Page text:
(western Estonia and the islands) and Tartu (south-eastern Estonia). In 1346 the Danish crown sold northern Estonia to the Teutonic Order. During the Livonian Wars (1558–1583), Ivan the Terrible invaded Old Livonia (now Estonia and Latvia). The largest of the Estonian islands, Saaremaa, became the property of the Danish king, northern Estonia capitulated to Sweden, and the southern part of present-day Estonia to Poland. By the Truce of Altmark (1629) Poland surrendered southern Estonia to Sweden. In 1645 Sweden obtained Saaremaa from Denmark. At the beginning of the eighteenth century, Peter the Great of Russia defeated Charles XII of Sweden in the Great Northern War, and, by the Peace of Nystad (1721), obtained Estonia, which he had occupied in 1710. Between 1816 and 1819, serfdom was abolished in Estonia. This led to an improved economic situation and the cultural development of the Estonian people, who constituted most of the class of peasants by that time. Between 1860 and 1880 there was an Estonian national awakening, the beginning of a modern Estonian nation. Estonians began to publish national newspapers, organized all-Estonian song festivals, and developed literature, education, and the arts. In the late nineteenth century, a wave of Russification, initiated by the tsarist government, reached Estonia. Estonian politicians demanded radical political changes during the revolution of 1905, but the Russian authorities responded with repressions. After the February Revolution in Russia, the Provisional Government allowed Estonia's territorial unification as one province (until then it had been divided into the Estonia and Livonia guberniyas).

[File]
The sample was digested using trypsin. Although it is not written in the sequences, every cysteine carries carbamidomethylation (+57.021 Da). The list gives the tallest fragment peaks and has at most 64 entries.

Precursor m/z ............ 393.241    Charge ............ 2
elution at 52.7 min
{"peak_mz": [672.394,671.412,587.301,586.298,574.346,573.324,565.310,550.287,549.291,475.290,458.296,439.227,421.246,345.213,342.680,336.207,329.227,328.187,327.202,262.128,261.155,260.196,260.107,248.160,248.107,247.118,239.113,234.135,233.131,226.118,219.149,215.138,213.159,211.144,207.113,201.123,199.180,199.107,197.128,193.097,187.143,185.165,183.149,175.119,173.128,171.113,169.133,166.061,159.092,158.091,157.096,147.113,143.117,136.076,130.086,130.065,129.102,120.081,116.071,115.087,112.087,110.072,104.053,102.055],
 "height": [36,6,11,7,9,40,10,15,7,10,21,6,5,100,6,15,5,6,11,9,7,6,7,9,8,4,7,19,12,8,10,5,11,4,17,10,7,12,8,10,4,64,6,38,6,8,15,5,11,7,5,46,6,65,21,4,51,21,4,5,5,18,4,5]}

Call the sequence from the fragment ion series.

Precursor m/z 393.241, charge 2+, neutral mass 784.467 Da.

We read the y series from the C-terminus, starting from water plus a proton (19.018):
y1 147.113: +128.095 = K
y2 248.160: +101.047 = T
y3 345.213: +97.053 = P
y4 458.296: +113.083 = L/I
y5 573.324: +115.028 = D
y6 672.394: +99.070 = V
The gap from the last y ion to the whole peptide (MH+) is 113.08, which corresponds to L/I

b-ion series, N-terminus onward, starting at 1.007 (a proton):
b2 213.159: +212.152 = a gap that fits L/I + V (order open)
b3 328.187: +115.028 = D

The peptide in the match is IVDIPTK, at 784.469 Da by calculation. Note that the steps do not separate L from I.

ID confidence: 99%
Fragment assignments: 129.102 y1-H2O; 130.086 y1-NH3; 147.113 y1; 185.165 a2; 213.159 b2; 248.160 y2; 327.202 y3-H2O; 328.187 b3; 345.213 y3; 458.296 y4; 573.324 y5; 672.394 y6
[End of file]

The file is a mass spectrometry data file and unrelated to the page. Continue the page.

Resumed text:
On February 24, 1918, Estonia declared its independence. Its War of Independence (1918–1920) concluded with Soviet Russia recognizing its independence in the Tartu Peace Treaty signed on February 2, 1920. In 1939 the Nazi-Soviet Pact (also known as the Molotov-Ribbentrop Pact) assigned Estonia to the Soviet sphere of influence. Soviet troops occupied the Estonian Republic in June 1940 and incorporated it into the USSR. During the first year of the Soviet regime, 2,000 Estonian citizens were executed and 19,000 deported, more than half of them in June 1941. During the period 1941–1944, Estonia was occupied by Germany.
At the end of World War II there were nearly 100,000 Estonian refugees in the West. An anti-Soviet guerilla movement was active from 1944 through the mid-1950s. In March 1949, during the collectivization campaign, more than 20,000 Estonians were deported to Siberia. Throughout the Soviet period, a directed migration of population from Russia was conducted, mainly into Tallinn and the industrial region of northeastern Estonia. The 1970s and the first half of the 1980s comprised the most intense period of Russification. At the end of the 1980s, a new wave of national awakening began in Estonia, accompanied by political struggle to regain independence. On August 20, 1991, Estonia proclaimed its independence from the Soviet Union, and in September 1991 it was admitted to the United Nations.
Clemens, Walter C., Jr. (1991). Baltic Independence and Russian Empire. New York: St. Martin's Press.
Raun, Toivo U. (2001). Estonia and the Estonians. Stanford, CA: Hoover Institution Press.
Taagepera, Rein. (1993). Estonia: Return to Independence. Boulder, CO: Westview Press.
"Estonia and Estonians." Encyclopedia of Russian History. . Encyclopedia.com. (October 19, 2018). http://www.encyclopedia.com/history/encyclopedias-almanacs-transcripts-and-maps/estonia-and-estonians
"Estonia and Estonians." Encyclopedia of Russian History. . Retrieved October 19, 2018 from Encyclopedia.com: http://www.encyclopedia.com/history/encyclopedias-almanacs-transcripts-and-maps/estonia-and-estonians